Eminent Domain Takes Center Stage in Redevelopment Debates
The U.S. Supreme Court on February 22 heard oral arguments in a case that could have far-reaching implications for cities and for private citizens' property rights.
In Kelo v. New London, a small band of property owners is challenging the city of New London, Connecticut's authority to seize their homes and businesses for the sole purpose of redeveloping the land to generate higher tax revenues. If the Supreme Court sides with the city, private property rights may effectively become non-issues for local governments, as cities plow under neighborhoods in the name of redevelopment to boost the tax base.
Eminent domain is the government power to forcibly confiscate, or "take," private property for a "public use." Property owners are supposed to receive "just compensation." Traditionally, public use has meant services and programs for the use of the public at large with equal access. The power was reserved for government use, under specific circumstances, and was not intended as a tool for wielding by private individuals and businesses to compel others to sell their land.
A February 2005 analysis of takings cases for redevelopment purposes, conducted by this author for the Reason Foundation, suggests this distinction is fuzzy at best.
Michigan Case Created Precedent
The New London case is a direct outcome of the judiciary's tendency, going back several decades, toward a "hands off" approach to eminent domain. Case law, including the groundbreaking 1984 decision by the Michigan Supreme Court in Poletown v. the City of Detroit, broadened the power of local governments and gave them license to effectively void individual property rights as long as they say it is for a public benefit.
The Poletown case, in particular, was important because the Michigan Supreme Court allowed a city to raze an entire neighborhood to accommodate a new General Motors plant to meet an explicit economic development goal.
Although Poletown was a state court decision, it had nationwide impact. Building on federal law that granted increasingly broad authority to state and local governments, cities and states across the nation have used eminent domain to seize property from some private owners and hand it over to others, with economic development as a justification.
The Michigan Supreme Court overturned Poletown in July 2004, however, when it ruled against use of eminent domain for a private business and office park in County of Wayne v. Edward Hathcock. The effects of this reversal are unclear because eminent domain has become so pervasive in urban redevelopment. The U.S. Supreme Court's decision in Kelo v. New London thus carries even more significance.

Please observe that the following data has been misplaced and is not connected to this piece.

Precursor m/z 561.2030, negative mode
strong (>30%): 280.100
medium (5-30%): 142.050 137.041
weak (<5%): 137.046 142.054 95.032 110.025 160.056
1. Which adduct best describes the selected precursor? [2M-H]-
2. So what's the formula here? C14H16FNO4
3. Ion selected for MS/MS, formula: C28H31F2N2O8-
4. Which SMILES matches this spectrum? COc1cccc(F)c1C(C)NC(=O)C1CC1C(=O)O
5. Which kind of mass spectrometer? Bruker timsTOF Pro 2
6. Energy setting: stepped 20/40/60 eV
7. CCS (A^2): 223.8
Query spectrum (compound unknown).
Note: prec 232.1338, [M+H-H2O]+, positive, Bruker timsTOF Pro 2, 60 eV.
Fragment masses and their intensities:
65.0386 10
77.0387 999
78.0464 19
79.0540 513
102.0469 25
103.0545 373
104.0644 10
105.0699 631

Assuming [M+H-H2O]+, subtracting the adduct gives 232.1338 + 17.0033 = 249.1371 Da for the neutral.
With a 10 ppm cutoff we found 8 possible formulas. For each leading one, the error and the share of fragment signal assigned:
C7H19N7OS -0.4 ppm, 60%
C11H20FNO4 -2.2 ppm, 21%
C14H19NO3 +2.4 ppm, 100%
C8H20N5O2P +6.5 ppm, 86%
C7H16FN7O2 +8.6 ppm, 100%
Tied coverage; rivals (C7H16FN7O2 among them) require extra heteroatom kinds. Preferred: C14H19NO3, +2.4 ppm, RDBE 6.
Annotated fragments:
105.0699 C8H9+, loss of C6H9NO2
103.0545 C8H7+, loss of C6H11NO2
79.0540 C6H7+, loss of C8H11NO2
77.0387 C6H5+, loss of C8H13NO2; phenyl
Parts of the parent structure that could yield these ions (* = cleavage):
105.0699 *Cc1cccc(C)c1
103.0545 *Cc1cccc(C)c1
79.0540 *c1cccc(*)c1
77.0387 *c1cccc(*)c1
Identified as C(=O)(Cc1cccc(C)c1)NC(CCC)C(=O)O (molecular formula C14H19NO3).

Governments Avoid Fair Compensation
The Kelo case hinges on a decision by New London officials to target the 90-acre Fort Trumbull section of the city for redevelopment. They condemned 115 properties in the neighborhood to clear the way for new offices and luxury apartments to complement a research facility developed by Pfizer, Inc.
The Institute for Justice, a Washington, DC-based public interest law firm, is defending Fort Trumbull property owners and others in eminent domain cases. The institute estimates eminent domain was used to threaten or "take" more than 10,200 properties nationwide between 1998 and 2002 for the primary benefit of another private property owner.
Although governments are still responsible for paying "just" compensation when private property is seized, they often don't. Local officials often attempt to minimize payments. Many of these and other abuses were chronicled in a 2004 book by Steven Greenhut, Abuse of Power. He noted cities will:
- hire appraisers to low-ball property valuations;
- use the threat of eminent domain to intimidate property owners to sell at below-market rates;
- compensate property owners at assessed valuation even though market values are significantly higher;
- avoid paying relocation costs for businesses and homeowners;
- ignore the value of "good will" and other intangible value implicit in a business's reputation or location; and/or
- underestimate start-up and marketing costs involved after a business moves.
Planners Eyed Old Neighborhood
The city of Lakewood, Ohio, a suburb immediately adjacent to Cleveland, provides a telling example of how eminent domain has become a cornerstone of city redevelopment initiatives.
Lakewood isn't mired in decline. The average home sells for $146,605, 15.9 percent higher than the average Cuyahoga County home and almost on par with other suburban Cleveland communities. Lakewood's assessed valuation increased by 15 percent between 1994 and 2000, according to the Cuyahoga County auditor, significantly faster than the average for Cleveland's suburbs. By all significant indicators, Lakewood has a robust economy.
Not all Lakewood neighborhoods, however, fare equally well. The community's West End neighborhood, consisting of 1,700 housing units and some 3,000 residents spread across 31 acres overlooking the Rocky River, was built between 1897 and 1925. The area exhibits the structural limitations common to older buildings and roads.
During the summer of 2002, planning consultant D.B. Hartt and architectural consultant Square One, Inc. surveyed buildings in the West End. They concluded the neighborhood had "sufficient deficiencies ... which together are detrimental to the public health, safety, and welfare and which impeded the sound growth, planning, and economic development of the City of Lakewood." They also said "substantial portions" of the community development area met the definitions of blight in the city's ordinances.
Character Redefined as Blight
The consultants' report, however, does not provide evidence that most structures in the West End neighborhood meet the criteria for blight. The report's conclusions rest on inferences from small samples of buildings and a fundamental belief that older buildings are inherently inferior to new, comprehensive development.
The consultants presented virtually no evidence regarding ill health, transmission of disease, infant mortality, juvenile delinquency, or moral hazard in the West End. Almost all the evidence presented highlighted features of buildings and sites typical of neighborhoods 80 years old outside the primary growth path of a region.
While significant differences appear to exist in different areas of the West End, these differences would be expected when some areas are characterized by very high densities and others by lower densities.